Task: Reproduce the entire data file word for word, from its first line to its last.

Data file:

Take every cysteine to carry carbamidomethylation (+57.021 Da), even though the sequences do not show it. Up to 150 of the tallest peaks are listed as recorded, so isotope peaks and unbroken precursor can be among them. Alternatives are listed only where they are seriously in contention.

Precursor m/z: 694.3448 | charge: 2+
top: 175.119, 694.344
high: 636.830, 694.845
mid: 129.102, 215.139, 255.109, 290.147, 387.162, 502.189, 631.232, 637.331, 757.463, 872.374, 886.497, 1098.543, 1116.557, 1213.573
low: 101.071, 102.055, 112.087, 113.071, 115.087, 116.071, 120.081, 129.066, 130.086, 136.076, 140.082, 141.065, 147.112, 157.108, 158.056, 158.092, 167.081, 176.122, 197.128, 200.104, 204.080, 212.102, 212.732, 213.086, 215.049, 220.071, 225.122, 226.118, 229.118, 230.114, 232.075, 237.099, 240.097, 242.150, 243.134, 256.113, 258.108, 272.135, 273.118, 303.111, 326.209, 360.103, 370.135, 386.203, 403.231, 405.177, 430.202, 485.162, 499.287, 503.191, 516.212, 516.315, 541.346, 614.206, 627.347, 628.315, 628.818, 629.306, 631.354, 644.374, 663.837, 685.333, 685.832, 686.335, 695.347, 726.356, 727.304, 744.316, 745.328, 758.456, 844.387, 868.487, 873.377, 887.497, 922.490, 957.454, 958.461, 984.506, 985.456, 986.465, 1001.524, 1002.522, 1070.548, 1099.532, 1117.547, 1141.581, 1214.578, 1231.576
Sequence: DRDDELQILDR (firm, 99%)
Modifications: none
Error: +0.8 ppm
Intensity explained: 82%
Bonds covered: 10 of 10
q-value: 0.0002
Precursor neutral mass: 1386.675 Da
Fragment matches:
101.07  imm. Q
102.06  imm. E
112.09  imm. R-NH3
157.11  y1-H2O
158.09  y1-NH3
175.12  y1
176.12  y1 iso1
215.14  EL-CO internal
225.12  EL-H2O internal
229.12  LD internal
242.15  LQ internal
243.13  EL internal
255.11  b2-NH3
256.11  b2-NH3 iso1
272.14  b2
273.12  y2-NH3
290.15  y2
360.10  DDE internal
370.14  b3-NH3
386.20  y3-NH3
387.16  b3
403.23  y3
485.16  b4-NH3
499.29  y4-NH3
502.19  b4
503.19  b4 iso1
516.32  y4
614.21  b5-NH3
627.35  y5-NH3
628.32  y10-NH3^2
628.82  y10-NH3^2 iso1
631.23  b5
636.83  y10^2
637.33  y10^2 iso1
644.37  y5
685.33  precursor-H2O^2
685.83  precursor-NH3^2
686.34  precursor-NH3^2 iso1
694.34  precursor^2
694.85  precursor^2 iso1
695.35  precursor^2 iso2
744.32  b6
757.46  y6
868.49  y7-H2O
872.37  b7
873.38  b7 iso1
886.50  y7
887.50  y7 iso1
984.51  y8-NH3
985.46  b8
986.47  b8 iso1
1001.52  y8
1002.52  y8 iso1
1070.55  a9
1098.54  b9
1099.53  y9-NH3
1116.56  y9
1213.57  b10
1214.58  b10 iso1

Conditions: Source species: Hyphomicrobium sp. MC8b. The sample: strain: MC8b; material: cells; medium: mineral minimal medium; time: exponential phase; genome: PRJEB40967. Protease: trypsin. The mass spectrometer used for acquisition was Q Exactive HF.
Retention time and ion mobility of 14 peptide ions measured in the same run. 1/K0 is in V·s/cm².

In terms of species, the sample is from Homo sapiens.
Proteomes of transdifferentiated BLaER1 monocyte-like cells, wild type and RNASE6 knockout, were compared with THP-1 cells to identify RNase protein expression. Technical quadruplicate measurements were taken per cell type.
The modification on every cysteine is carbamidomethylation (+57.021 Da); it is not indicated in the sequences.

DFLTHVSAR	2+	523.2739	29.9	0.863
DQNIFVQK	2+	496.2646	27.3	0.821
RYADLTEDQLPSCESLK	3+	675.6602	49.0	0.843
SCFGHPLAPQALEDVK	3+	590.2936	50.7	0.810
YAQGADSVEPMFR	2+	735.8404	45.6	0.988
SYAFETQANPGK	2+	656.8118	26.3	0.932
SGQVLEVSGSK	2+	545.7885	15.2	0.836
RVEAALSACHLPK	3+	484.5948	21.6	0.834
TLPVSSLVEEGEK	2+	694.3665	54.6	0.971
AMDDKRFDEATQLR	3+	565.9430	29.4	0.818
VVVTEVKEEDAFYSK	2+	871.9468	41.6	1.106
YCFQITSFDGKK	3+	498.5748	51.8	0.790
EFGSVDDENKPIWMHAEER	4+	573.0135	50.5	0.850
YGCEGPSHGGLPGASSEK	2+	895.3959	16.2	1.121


Take every cysteine to carry carbamidomethylation (+57.021 Da), even though the sequences do not show it. Up to 150 of the tallest peaks are listed as recorded, so isotope peaks and unbroken precursor can be among them. Alternatives are listed only where they are seriously in contention.

Precursor m/z: 694.3448 | charge: 2+
top: 175.119, 694.344
high: 636.830, 694.845
mid: 129.102, 215.139, 255.109, 290.147, 387.162, 502.189, 631.232, 637.331, 757.463, 872.374, 886.497, 1098.543, 1116.557, 1213.573
low: 101.071, 102.055, 112.087, 113.071, 115.087, 116.071, 120.081, 129.066, 130.086, 136.076, 140.082, 141.065, 147.112, 157.108, 158.056, 158.092, 167.081, 176.122, 197.128, 200.104, 204.080, 212.102, 212.732, 213.086, 215.049, 220.071, 225.122, 226.118, 229.118, 230.114, 232.075, 237.099, 240.097, 242.150, 243.134, 256.113, 258.108, 272.135, 273.118, 303.111, 326.209, 360.103, 370.135, 386.203, 403.231, 405.177, 430.202, 485.162, 499.287, 503.191, 516.212, 516.315, 541.346, 614.206, 627.347, 628.315, 628.818, 629.306, 631.354, 644.374, 663.837, 685.333, 685.832, 686.335, 695.347, 726.356, 727.304, 744.316, 745.328, 758.456, 844.387, 868.487, 873.377, 887.497, 922.490, 957.454, 958.461, 984.506, 985.456, 986.465, 1001.524, 1002.522, 1070.548, 1099.532, 1117.547, 1141.581, 1214.578, 1231.576
Sequence: DRDDELQILDR (firm, 99%)
Modifications: none
Error: +0.8 ppm
Intensity explained: 82%
Bonds covered: 10 of 10
q-value: 0.0002
Precursor neutral mass: 1386.675 Da
Fragment matches:
101.07  imm. Q
102.06  imm. E
112.09  imm. R-NH3
157.11  y1-H2O
158.09  y1-NH3
175.12  y1
176.12  y1 iso1
215.14  EL-CO internal
225.12  EL-H2O internal
229.12  LD internal
242.15  LQ internal
243.13  EL internal
255.11  b2-NH3
256.11  b2-NH3 iso1
272.14  b2
273.12  y2-NH3
290.15  y2
360.10  DDE internal
370.14  b3-NH3
386.20  y3-NH3
387.16  b3
403.23  y3
485.16  b4-NH3
499.29  y4-NH3
502.19  b4
503.19  b4 iso1
516.32  y4
614.21  b5-NH3
627.35  y5-NH3
628.32  y10-NH3^2
628.82  y10-NH3^2 iso1
631.23  b5
636.83  y10^2
637.33  y10^2 iso1
644.37  y5
685.33  precursor-H2O^2
685.83  precursor-NH3^2
686.34  precursor-NH3^2 iso1
694.34  precursor^2
694.85  precursor^2 iso1
695.35  precursor^2 iso2
744.32  b6
757.46  y6
868.49  y7-H2O
872.37  b7
873.38  b7 iso1
886.50  y7
887.50  y7 iso1
984.51  y8-NH3
985.46  b8
986.47  b8 iso1
1001.52  y8
1002.52  y8 iso1
1070.55  a9
1098.54  b9
1099.53  y9-NH3
1116.56  y9
1213.57  b10
1214.58  b10 iso1

Conditions: Source species: Hyphomicrobium sp. MC8b. The sample: strain: MC8b; material: cells; medium: mineral minimal medium; time: exponential phase; genome: PRJEB40967. Protease: trypsin. The mass spectrometer used for acquisition was Q Exactive HF.
Retention time and ion mobility of 14 peptide ions measured in the same run. 1/K0 is in V·s/cm².

In terms of species, the sample is from Homo sapiens.
Proteomes of transdifferentiated BLaER1 monocyte-like cells, wild type and RNASE6 knockout, were compared with THP-1 cells to identify RNase protein expression. Technical quadruplicate measurements were taken per cell type.
The modification on every cysteine is carbamidomethylation (+57.021 Da); it is not indicated in the sequences.

DFLTHVSAR	2+	523.2739	29.9	0.863
DQNIFVQK	2+	496.2646	27.3	0.821
RYADLTEDQLPSCESLK	3+	675.6602	49.0	0.843
SCFGHPLAPQALEDVK	3+	590.2936	50.7	0.810
YAQGADSVEPMFR	2+	735.8404	45.6	0.988
SYAFETQANPGK	2+	656.8118	26.3	0.932
SGQVLEVSGSK	2+	545.7885	15.2	0.836
RVEAALSACHLPK	3+	484.5948	21.6	0.834
TLPVSSLVEEGEK	2+	694.3665	54.6	0.971
AMDDKRFDEATQLR	3+	565.9430	29.4	0.818
VVVTEVKEEDAFYSK	2+	871.9468	41.6	1.106
YCFQITSFDGKK	3+	498.5748	51.8	0.790
EFGSVDDENKPIWMHAEER	4+	573.0135	50.5	0.850
YGCEGPSHGGLPGASSEK	2+	895.3959	16.2	1.121